* Whoís next?: If the Giants win in Washington Saturday, the Ramsí game in Minnesota becomes a glorified exhibition game. Thereíd still be incentive to win: Scott Linehan will be in his old stomping grounds, and 8-8 just looks a lot better in the year-end standings than 7-9 does. Iím sure for many Ram fans, thatís far from enough to justify taking a tumble in draft position. But whether or not youíre in the play-to-win crowd (like me), the Rams have to prepare all week for this game like itís going to be for a playoff spot; theyíll just put themselves in a really bad position if they suddenly change tack on Saturday to empty the bench and keep their star players under wraps. I understand youíd eliminate the chance of catastrophic injury to a star, but youíd also only be setting up the guys who do play to fail, which does them little good. Whatever the Giants do, the Ram starters should figure on playing most if not all of the Minnesota game.
The Vikings switched their calendar to 2007 a couple of weeks early, benching veteran Brad Johnson in favor of Tarvaris Jackson. The experiment didnít work well at all last week in Green Bay, as the Viking offense managed just three first downs. Jackson was 10-20 for just 50 yards. In preseason, though, he looked as promising as any of the other rookie QBs. Heís an intelligent, mobile QB with a good arm, and he has a good chance to start for the Vikings next year. Brad Childress kept him chained to the pocket Thursday night, and surprisingly, Minnesotaís o-line was quite porous, putting their rookie QB in frequent jeopardy. Childress could put Jackson on the move more, but Jim Haslettís usually had the answer to mobile QBs this season. Having dumped Randy Moss and Daunte Culpepper the last two seasons, the Vikings have become a running team, and donít win if they donít run well. They havenít really done either in 8 of their last 10 games. Banged-up Chester Taylor has just 87 yards the last two weeks, so it wouldnít be surprising to see more of Artose Pinner. Taylorís much more the ďhome runĒ threat, but either way, winning Sunday will hinge on how the Rams fare against the run. The Viking WR corps is almost a joke. Troy Williamsonís feet are much better than his hands. Travis Taylorís the leading receiver with 52 catches, and they just cut Marcus Robinson. The biggest threat among their receivers is Bethel Johnson, and thatís as a kick returner. The Rams need to stack the box and make the Vikings try to beat them through the air.
Minnesotaís run defense is as tough as any I can remember. They allow only 54.5 yards a game on 2.6 yards a carry, easily league bests. EJ Hendersonís had a very good season at LB, and Kevin and Pat Williams are tough DTs. The Vikings really hate defending the pass, though, even with a name secondary: Antoine Winfield, Fred Smoot, Dwight Smith & Darren Sharper. Chad Pennington dump-and-chased them to death for a personal best 339 yards two weeks ago. Thatís two weeks of passing for Chad; imagine what Bulger could do, and how comfortable Olson and Linehan will be, with the dump-and-chase strategy suiting them to a tee. Minnesota really hates it when you spread the field on them, so Iím expecting to see a lot more of Curtis and McDonald next week. The Vikings donít help themselves with a pretty soft pass rush; just 30 sacks this year, about 1/3 of it from blitzers. Former first round draft pick Kenechi Udeze has 1.5 sacks less than Anthony Hargrove this year. That would be zero. Key matchup will be (if nfl.comís depth charts are ever right) Mark Setterstrom vs. Kevin Williams, one of the leagueís best pass-rushing DTs. If he doesnít get overwhelmed, and Alex Barron can handle Darrian Scott, the Rams will have the table set.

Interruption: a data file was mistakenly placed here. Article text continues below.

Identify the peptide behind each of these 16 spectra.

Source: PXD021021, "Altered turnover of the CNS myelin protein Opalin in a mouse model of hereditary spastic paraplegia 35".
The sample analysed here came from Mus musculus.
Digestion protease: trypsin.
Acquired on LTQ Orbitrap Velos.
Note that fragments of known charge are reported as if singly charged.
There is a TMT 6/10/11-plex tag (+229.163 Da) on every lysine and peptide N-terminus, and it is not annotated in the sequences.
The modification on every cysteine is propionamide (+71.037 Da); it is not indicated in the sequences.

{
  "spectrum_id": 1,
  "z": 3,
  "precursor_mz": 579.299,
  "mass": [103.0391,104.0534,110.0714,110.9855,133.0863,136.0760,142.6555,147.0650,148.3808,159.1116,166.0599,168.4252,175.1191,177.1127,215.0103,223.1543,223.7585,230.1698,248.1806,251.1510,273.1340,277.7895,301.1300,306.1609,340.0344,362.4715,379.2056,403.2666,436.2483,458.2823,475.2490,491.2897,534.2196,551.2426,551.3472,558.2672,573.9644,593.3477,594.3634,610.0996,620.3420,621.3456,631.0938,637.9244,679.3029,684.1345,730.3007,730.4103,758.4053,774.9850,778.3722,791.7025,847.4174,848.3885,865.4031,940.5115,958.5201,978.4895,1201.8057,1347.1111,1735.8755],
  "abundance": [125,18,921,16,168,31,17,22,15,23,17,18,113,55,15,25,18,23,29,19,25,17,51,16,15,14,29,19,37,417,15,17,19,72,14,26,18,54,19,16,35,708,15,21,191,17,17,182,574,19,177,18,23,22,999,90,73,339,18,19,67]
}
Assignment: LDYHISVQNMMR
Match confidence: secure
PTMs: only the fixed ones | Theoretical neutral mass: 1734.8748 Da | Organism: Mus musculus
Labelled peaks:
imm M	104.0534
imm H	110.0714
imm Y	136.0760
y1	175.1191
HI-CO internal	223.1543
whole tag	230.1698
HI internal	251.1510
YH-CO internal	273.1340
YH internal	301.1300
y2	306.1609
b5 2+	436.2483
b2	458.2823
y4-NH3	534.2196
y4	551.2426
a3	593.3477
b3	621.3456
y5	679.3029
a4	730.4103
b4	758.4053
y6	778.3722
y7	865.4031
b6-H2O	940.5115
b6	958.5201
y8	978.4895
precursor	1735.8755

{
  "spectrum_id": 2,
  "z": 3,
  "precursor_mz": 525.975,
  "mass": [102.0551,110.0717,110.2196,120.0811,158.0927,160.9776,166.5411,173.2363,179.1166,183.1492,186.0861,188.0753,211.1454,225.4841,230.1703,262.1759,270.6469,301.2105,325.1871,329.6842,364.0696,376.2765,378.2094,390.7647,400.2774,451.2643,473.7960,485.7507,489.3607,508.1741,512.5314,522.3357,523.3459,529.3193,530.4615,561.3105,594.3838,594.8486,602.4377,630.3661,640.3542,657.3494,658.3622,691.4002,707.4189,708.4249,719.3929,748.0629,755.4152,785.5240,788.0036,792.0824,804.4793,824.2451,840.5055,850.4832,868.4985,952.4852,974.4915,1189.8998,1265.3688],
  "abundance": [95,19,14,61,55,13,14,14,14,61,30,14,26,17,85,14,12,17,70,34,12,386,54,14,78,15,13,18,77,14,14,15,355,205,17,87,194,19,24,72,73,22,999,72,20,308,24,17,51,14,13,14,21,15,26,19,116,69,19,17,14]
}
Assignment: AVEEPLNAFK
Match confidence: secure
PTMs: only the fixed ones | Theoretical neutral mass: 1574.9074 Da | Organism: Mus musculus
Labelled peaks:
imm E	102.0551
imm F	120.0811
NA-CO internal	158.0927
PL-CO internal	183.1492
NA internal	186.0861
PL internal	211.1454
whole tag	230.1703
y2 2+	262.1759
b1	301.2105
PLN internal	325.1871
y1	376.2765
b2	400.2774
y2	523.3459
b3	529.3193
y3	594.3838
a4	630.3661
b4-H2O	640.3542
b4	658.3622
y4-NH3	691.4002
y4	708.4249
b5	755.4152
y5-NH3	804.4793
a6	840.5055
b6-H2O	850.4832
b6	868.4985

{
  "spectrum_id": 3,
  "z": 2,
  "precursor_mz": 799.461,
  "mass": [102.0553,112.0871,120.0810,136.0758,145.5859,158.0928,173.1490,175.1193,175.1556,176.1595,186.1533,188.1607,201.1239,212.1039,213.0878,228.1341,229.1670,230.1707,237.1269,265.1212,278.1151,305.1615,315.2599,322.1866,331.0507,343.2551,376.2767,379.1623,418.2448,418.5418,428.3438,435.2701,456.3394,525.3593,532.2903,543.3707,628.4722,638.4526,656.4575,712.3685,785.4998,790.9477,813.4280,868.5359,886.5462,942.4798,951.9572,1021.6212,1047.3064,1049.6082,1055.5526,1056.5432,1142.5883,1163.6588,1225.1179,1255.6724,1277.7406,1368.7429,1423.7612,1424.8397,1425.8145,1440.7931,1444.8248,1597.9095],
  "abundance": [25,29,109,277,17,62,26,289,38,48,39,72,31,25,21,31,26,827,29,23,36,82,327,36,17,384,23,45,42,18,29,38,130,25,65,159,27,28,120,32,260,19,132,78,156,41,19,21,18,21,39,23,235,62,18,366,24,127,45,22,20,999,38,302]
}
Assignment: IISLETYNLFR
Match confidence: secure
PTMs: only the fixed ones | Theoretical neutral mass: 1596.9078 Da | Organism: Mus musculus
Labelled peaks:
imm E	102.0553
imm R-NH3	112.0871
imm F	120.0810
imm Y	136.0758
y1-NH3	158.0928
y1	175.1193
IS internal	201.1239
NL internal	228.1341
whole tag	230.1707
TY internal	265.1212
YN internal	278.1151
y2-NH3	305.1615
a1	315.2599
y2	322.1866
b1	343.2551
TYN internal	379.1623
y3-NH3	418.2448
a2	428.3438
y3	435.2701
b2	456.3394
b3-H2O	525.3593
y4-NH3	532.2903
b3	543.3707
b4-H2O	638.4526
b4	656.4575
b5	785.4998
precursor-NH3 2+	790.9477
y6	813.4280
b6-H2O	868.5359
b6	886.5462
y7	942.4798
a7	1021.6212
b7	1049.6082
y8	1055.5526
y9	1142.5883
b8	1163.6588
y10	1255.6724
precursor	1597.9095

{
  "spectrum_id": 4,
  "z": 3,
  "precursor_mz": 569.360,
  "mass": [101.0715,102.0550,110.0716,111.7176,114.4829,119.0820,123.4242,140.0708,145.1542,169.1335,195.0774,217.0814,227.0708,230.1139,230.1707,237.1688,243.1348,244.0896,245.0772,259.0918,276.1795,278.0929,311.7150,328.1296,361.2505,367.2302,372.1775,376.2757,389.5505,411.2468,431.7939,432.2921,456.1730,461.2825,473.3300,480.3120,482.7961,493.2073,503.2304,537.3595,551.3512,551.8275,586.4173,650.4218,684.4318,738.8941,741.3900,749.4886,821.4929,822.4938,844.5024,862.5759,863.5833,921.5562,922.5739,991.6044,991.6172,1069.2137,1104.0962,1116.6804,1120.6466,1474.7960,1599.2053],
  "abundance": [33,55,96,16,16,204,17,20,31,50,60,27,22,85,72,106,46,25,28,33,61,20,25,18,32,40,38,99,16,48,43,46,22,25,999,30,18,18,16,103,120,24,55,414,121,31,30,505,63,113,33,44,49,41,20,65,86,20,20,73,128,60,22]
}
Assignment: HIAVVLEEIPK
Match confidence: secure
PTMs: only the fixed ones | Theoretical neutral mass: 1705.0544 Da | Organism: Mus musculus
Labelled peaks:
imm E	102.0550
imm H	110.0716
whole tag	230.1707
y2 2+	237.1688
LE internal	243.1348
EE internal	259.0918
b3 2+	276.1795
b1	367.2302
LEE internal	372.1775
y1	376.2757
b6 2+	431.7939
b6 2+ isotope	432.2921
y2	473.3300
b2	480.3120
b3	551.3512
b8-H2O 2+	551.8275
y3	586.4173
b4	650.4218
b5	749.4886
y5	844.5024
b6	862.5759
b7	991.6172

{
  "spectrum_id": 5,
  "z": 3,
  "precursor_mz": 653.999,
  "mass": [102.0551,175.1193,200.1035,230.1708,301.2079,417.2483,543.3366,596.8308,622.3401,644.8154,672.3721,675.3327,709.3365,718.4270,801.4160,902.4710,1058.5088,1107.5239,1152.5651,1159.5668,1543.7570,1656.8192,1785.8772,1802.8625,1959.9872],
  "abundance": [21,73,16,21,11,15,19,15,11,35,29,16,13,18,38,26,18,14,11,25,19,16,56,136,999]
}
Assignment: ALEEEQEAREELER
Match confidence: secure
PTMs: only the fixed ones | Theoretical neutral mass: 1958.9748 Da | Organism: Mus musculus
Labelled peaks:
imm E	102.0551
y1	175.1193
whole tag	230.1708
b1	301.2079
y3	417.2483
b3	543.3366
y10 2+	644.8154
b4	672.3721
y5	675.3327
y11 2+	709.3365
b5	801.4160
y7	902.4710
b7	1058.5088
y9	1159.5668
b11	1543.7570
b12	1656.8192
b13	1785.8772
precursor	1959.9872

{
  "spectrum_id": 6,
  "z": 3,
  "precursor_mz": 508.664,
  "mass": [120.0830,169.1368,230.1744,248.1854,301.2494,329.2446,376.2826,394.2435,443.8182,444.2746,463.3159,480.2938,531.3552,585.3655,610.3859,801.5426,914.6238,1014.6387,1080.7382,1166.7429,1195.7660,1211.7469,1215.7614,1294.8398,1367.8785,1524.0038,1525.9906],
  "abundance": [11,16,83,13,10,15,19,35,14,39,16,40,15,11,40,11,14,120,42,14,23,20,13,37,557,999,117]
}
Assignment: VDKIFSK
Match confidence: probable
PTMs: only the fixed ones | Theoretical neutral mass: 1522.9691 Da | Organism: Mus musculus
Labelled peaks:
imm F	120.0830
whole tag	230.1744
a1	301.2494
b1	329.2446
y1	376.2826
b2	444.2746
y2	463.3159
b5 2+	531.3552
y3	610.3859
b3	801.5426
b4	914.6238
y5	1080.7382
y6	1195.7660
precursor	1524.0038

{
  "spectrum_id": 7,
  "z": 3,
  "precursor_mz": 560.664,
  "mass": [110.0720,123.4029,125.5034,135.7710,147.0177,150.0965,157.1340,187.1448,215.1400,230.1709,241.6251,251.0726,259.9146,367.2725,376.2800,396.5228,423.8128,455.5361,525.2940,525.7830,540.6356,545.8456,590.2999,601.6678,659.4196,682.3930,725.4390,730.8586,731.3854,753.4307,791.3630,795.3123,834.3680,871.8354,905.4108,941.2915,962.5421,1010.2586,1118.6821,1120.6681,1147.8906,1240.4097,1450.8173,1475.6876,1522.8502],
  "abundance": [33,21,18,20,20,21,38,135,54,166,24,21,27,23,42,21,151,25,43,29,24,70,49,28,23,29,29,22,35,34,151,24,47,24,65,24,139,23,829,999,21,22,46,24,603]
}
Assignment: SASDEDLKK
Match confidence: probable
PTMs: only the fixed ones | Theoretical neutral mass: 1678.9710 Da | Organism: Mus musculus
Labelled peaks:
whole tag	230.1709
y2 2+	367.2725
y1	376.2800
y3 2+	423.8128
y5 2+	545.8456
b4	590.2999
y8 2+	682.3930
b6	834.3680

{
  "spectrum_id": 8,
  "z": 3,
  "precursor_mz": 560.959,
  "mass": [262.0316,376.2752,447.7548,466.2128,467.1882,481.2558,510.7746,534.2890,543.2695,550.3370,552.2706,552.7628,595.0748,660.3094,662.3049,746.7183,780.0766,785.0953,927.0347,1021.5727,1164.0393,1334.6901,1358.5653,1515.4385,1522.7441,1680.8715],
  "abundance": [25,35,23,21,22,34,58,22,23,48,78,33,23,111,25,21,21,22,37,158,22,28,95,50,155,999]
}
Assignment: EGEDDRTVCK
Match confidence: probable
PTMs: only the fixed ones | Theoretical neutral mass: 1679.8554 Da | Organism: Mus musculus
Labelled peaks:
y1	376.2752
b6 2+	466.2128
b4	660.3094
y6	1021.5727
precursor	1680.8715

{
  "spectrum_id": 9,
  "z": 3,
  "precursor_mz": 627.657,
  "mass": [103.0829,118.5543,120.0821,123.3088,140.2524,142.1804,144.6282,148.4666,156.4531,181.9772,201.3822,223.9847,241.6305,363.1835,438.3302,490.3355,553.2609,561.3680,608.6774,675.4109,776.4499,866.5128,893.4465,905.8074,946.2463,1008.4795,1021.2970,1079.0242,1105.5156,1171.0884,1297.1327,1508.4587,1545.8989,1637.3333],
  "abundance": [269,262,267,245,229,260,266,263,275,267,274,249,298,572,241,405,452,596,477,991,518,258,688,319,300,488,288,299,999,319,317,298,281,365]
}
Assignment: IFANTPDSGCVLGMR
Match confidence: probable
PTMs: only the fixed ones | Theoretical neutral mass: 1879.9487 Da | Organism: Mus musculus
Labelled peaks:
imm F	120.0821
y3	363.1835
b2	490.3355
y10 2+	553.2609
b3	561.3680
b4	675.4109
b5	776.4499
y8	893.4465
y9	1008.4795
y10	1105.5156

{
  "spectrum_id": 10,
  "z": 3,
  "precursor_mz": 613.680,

Whether that tableís set for a playoff party or a farewell party, we wonít know until Saturday. But itís funny how pulses are quickening in Rams Nation. The Rams have a decent chance to claim the last NFC playoff berth. And so what if itís a race for a booby prize, that the whole race is a farce. The Whiners are out of it, arenít they? The Big Dead, too. So are Mike Martz, Jon Gruden and Joe Gibbs and the rest of Dan Snyderís billion-dollar coaching staff. Yeah, if the Rams beat the Dead at home, and at least split with Seattle, like they SHOULD have, itís a whole other ballgame. At the same time, itís not like Linehan has bombed; just two of this seasonís seven rookie coaches, Sean Payton and Eric Mangini, have more wins. Next week could add some excitement to whatís turning out to be a credible season to start the Linehan Era.
Game stats from nfl.com
Re: RamView, 12/24/2006: Rams 37, Redskins 31 (OT) (Long)
Thanks for posting such a detailed analysis of the game Mike. I missed the game, but I knew I could find out what happened during the game by reading your write up.
I am glad to hear that Bartell is doing so well, and glad to hear that the St Louis crowd got into the game and supported the team.
Frisbee dogs at half time....not too bad. I like to watch them.
I am surprised that Wilkins missed an easy FG.
My fantasy team was happy to have Bulger and Bruce, but not so happy to have Wilkins and the Rams D. We lost, but mostly because Willie Parker and Steve Smith got goose eggs.